by Stéphane Magnenat
When I was mildly scene/emo in high school, I used to listen to Motion City Soundtrack's "The Future Freak Me Out" on repeat*. Because it's true: the future does freak me out--not my personal future, but the future of the world at large.
The dawn of the I, Robot Age is queued on our cultural horizon, due to the blind march towards progress. I just worry about the ramifications for mankind. With the onset of a complete digital age, will we lose track of what being human means?
On February 27, MoMA's Architecture & Design senior curator, Paola Antonelli, was a guest on The Colbert Report, which I caught on rerun last night. She spoke in-depth on, "the idea that in the future, design will go the way of physics: [there will be] theoretical design and applied design." What she means by this is that the concepts and technologies that used to be confined to the sci-fi genre will no longer be fiction. In many ways, we have already embarked on this path.
Regarding technological advancements of the future, Colbert mockingly asks: "We've got two different sizes of iPad, aren't we done?" Antonelli explains that, "The idea is to make the iPad disappear...The true Holy Grail"is to make everything disappear so that you can just be in things, in the interfaces."
That's a step beyond the prototype retinal sticker gadgets -- Google Glass--that debuted at Google I/O in June 2012 (Apple is supposedly working on a similar, competitive project).
Again, I ask, to what end does all this progress serve?
When I picture the marriage of man & robot, my stomach gets uneasy, which is an understandable reflex to the unnatural. But even though the idea scares me, I'd like to think that if it does happen, it wouldn't be a negative thing.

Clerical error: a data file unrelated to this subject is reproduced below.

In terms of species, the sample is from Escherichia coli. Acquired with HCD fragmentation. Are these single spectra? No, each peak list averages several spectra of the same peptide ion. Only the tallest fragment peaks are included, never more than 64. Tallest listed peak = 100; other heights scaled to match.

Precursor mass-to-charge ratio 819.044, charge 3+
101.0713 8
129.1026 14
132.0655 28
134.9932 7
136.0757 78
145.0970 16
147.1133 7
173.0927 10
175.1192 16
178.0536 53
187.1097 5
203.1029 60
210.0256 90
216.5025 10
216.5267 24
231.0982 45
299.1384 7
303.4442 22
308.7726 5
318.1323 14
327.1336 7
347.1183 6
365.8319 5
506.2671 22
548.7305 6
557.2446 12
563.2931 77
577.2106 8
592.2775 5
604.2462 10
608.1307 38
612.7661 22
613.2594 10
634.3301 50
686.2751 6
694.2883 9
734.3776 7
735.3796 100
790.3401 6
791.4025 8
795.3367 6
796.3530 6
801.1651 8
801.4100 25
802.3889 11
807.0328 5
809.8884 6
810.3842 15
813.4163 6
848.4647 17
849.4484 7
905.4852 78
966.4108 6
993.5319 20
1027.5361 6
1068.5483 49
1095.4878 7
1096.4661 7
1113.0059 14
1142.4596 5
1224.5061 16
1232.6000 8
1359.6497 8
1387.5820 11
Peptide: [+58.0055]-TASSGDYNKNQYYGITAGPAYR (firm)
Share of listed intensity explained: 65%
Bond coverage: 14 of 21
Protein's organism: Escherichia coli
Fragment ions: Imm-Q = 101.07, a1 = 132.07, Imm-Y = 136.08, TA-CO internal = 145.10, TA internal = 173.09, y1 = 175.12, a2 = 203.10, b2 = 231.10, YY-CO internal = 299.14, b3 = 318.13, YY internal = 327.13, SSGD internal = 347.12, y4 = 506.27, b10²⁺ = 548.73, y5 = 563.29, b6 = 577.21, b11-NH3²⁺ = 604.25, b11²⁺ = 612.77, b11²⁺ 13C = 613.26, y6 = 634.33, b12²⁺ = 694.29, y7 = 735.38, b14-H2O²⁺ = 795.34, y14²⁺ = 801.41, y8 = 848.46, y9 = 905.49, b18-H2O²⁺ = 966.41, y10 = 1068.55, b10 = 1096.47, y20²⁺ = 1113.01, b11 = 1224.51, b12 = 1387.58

This is when I turn to the esoteric for guidance. At the end of 1999, well-known astrologer, Susan Miller, made her forecast for the new millennium. A lot of the predictions she made have come to fruition (the link is at the bottom if you want to check it out). The Age of Aquarius Technically started in 2000, as Miller explains, "Since the earth is moving in retrograde motion, we have just left the Age of Pisces, which marked the years 1-2000 AD." Some say that the Age of Aquarius didn't officially start until 12/12/12, which heralded a paradigm shift in human consciousness.
Before 2012, the Age of Pisces overlapped the Age of Aquarius. To understand the character of the signs and ages more, Miller tells us: "Pisces says, "I believe,' whereas Aquarius, the age we are in now, says, "Prove it to me scientifically.'" That sounds accurate to me. Miller predicts that during this age, " The Internet will begin to function as neurons do in the human brain." This brings visions of a dystopian future, like those presented in Brave New World or Battlestar Galactica. My worries are both quelled and amplified when Miller goes on to explain that:
Aquarius is visionary and creative, but rebellious, too. Aquarius' job is to challenge authority, tear down existing structures, and replace the outdated with something better. Thus, Aquarius can be capable of great extremes. This sign acts in rather sudden and unexpected ways, thanks to being ruled by Uranus, the p lanet of surprise.
But my initial pangs of nausea subside because it's important to remember that, "Aquarius is a sign that is socially responsible," so I do believe that there's hope.
The key to anything in life is to proceed with caution--with consciousness--and the best possible outcome will manifest itself.
(*Actually that song is a bad example because it's cheery & upbeat, but it does vibrate with anxiety.)